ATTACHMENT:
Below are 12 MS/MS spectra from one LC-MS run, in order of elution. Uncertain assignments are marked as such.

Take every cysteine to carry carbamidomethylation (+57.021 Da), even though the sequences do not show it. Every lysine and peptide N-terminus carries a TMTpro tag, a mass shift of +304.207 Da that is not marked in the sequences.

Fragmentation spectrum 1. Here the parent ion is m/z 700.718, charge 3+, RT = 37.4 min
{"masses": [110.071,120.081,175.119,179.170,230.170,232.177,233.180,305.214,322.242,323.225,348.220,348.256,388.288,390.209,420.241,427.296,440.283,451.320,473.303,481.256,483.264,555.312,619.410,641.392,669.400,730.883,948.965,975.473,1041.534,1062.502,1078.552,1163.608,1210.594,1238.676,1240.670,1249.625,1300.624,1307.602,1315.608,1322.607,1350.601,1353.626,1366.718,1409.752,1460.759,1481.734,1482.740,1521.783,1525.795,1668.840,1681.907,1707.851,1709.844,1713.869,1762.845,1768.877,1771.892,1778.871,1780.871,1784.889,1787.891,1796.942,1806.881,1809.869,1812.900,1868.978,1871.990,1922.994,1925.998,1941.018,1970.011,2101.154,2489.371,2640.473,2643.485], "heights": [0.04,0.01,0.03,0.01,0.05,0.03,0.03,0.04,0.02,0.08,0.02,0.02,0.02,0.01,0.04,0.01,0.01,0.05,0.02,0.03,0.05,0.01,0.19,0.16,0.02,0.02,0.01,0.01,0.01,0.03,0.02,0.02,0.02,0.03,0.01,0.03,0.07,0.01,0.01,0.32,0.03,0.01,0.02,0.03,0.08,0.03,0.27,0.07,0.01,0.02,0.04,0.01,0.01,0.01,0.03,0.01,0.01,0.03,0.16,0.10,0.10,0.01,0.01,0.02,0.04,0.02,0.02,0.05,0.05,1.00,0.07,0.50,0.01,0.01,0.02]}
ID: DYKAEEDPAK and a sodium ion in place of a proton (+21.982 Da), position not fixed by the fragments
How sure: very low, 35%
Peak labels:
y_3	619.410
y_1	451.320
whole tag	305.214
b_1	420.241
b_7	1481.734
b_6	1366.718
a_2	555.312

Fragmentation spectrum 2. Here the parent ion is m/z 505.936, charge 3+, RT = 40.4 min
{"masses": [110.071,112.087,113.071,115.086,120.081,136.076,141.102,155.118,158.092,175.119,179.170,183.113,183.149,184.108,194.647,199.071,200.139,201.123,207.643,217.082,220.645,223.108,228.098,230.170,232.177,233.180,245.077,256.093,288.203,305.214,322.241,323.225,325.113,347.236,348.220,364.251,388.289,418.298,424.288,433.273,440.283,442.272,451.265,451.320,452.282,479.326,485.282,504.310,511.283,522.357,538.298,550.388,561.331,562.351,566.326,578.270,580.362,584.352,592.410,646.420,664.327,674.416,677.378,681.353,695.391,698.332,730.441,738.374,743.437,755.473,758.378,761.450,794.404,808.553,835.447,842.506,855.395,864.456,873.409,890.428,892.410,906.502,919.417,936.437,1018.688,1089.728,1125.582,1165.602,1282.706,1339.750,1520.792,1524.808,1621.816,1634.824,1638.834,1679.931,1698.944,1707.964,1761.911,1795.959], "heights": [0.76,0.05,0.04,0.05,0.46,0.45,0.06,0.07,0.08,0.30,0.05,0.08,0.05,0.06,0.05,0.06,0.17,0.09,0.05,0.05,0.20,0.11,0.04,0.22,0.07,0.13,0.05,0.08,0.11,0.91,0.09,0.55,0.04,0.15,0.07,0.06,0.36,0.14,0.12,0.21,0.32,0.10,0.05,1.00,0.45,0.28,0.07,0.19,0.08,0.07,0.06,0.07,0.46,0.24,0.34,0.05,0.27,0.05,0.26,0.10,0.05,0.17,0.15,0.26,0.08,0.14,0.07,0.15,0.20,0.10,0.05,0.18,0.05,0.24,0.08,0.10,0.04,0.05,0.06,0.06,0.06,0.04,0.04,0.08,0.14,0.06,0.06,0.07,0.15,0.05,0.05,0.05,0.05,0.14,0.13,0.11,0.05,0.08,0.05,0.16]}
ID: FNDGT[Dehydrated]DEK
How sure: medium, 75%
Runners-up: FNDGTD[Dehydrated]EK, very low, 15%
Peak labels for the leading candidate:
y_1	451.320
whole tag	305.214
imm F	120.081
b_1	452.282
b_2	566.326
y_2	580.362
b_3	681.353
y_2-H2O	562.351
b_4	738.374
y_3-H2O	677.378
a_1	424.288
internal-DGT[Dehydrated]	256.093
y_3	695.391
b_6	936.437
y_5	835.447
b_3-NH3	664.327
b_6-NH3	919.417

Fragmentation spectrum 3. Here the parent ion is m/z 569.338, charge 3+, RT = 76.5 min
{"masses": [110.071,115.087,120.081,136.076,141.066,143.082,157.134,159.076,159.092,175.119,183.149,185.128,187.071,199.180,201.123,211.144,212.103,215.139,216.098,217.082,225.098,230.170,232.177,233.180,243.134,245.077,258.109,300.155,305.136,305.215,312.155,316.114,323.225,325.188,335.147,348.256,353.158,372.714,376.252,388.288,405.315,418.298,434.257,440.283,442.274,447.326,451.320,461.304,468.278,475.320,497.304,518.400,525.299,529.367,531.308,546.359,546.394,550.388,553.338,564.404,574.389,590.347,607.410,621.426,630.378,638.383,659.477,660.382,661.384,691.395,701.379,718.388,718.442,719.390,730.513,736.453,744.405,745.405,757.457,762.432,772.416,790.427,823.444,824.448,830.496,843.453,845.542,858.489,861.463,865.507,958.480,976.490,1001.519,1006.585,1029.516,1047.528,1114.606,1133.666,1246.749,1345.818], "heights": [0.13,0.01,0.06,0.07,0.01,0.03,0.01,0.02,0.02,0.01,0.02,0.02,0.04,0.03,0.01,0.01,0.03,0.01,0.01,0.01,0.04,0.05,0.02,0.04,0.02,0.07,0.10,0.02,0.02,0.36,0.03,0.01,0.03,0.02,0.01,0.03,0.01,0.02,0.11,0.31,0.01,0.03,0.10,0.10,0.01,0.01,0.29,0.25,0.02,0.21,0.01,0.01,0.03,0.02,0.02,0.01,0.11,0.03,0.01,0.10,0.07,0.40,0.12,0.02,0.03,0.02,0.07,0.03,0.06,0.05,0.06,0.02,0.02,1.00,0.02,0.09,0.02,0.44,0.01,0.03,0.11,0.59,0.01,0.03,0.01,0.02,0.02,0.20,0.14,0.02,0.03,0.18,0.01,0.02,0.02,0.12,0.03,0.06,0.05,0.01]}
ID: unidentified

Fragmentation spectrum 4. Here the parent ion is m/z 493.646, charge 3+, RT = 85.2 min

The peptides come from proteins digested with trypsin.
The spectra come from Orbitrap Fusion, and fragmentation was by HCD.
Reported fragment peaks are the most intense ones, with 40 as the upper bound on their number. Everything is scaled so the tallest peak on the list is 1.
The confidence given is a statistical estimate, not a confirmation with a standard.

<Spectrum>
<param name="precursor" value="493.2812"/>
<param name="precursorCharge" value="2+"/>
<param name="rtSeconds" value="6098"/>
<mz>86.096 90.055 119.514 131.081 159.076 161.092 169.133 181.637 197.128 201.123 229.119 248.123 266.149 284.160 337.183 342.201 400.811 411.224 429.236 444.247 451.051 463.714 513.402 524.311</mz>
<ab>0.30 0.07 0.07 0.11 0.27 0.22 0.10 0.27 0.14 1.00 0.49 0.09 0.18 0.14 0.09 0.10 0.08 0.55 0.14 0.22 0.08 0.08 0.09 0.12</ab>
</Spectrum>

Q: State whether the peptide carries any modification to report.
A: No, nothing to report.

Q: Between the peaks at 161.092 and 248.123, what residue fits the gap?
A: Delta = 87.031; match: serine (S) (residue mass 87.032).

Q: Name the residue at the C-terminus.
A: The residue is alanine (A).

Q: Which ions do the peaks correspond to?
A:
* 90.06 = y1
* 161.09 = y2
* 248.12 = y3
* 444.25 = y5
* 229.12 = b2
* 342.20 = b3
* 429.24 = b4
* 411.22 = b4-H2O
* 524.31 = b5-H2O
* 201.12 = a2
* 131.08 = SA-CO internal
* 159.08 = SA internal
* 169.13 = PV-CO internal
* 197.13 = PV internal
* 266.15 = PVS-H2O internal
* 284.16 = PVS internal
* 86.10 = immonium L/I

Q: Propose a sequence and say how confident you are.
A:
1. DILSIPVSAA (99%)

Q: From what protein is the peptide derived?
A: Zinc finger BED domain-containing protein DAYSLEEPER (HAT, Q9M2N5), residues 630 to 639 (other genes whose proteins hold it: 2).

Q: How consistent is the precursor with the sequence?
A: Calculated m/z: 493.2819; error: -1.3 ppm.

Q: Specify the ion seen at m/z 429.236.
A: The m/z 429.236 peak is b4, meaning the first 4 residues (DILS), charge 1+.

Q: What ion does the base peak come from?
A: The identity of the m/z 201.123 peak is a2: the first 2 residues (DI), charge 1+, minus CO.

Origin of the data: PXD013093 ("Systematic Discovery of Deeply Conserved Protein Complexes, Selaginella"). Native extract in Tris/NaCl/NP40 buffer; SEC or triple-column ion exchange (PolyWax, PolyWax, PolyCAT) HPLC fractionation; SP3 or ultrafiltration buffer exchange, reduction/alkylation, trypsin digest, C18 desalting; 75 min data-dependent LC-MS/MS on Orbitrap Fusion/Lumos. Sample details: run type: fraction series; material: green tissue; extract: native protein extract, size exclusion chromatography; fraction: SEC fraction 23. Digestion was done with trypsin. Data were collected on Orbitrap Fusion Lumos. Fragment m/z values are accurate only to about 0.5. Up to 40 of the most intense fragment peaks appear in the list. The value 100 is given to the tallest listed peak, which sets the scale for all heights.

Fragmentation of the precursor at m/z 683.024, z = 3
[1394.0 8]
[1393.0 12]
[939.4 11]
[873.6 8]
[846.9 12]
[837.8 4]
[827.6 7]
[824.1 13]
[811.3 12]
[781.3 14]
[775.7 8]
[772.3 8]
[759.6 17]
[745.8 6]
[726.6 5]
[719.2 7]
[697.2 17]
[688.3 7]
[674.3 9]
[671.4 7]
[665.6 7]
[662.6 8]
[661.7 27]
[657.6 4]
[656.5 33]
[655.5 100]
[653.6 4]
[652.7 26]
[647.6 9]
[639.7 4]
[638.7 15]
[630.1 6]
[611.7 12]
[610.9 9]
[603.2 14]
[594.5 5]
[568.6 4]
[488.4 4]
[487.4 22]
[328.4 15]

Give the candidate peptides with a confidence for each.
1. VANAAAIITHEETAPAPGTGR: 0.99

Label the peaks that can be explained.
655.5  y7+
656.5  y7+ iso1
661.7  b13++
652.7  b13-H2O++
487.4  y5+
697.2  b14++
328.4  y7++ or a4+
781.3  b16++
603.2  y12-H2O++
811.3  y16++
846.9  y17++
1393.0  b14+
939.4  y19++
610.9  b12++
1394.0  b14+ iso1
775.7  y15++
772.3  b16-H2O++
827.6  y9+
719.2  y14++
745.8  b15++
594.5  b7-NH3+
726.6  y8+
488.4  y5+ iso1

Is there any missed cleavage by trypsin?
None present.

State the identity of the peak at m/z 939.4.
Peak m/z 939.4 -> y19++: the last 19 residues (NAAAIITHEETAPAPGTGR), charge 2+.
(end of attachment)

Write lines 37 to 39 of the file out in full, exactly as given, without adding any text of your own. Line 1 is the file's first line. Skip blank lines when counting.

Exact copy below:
b_6-NH3	919.417

Fragmentation spectrum 3. Here the parent ion is m/z 569.338, charge 3+, RT = 76.5 min
{"masses": [110.071,115.087,120.081,136.076,141.066,143.082,157.134,159.076,159.092,175.119,183.149,185.128,187.071,199.180,201.123,211.144,212.103,215.139,216.098,217.082,225.098,230.170,232.177,233.180,243.134,245.077,258.109,300.155,305.136,305.215,312.155,316.114,323.225,325.188,335.147,348.256,353.158,372.714,376.252,388.288,405.315,418.298,434.257,440.283,442.274,447.326,451.320,461.304,468.278,475.320,497.304,518.400,525.299,529.367,531.308,546.359,546.394,550.388,553.338,564.404,574.389,590.347,607.410,621.426,630.378,638.383,659.477,660.382,661.384,691.395,701.379,718.388,718.442,719.390,730.513,736.453,744.405,745.405,757.457,762.432,772.416,790.427,823.444,824.448,830.496,843.453,845.542,858.489,861.463,865.507,958.480,976.490,1001.519,1006.585,1029.516,1047.528,1114.606,1133.666,1246.749,1345.818], "heights": [0.13,0.01,0.06,0.07,0.01,0.03,0.01,0.02,0.02,0.01,0.02,0.02,0.04,0.03,0.01,0.01,0.03,0.01,0.01,0.01,0.04,0.05,0.02,0.04,0.02,0.07,0.10,0.02,0.02,0.36,0.03,0.01,0.03,0.02,0.01,0.03,0.01,0.02,0.11,0.31,0.01,0.03,0.10,0.10,0.01,0.01,0.29,0.25,0.02,0.21,0.01,0.01,0.03,0.02,0.02,0.01,0.11,0.03,0.01,0.10,0.07,0.40,0.12,0.02,0.03,0.02,0.07,0.03,0.06,0.05,0.06,0.02,0.02,1.00,0.02,0.09,0.02,0.44,0.01,0.03,0.11,0.59,0.01,0.03,0.01,0.02,0.02,0.20,0.14,0.02,0.03,0.18,0.01,0.02,0.02,0.12,0.03,0.06,0.05,0.01]}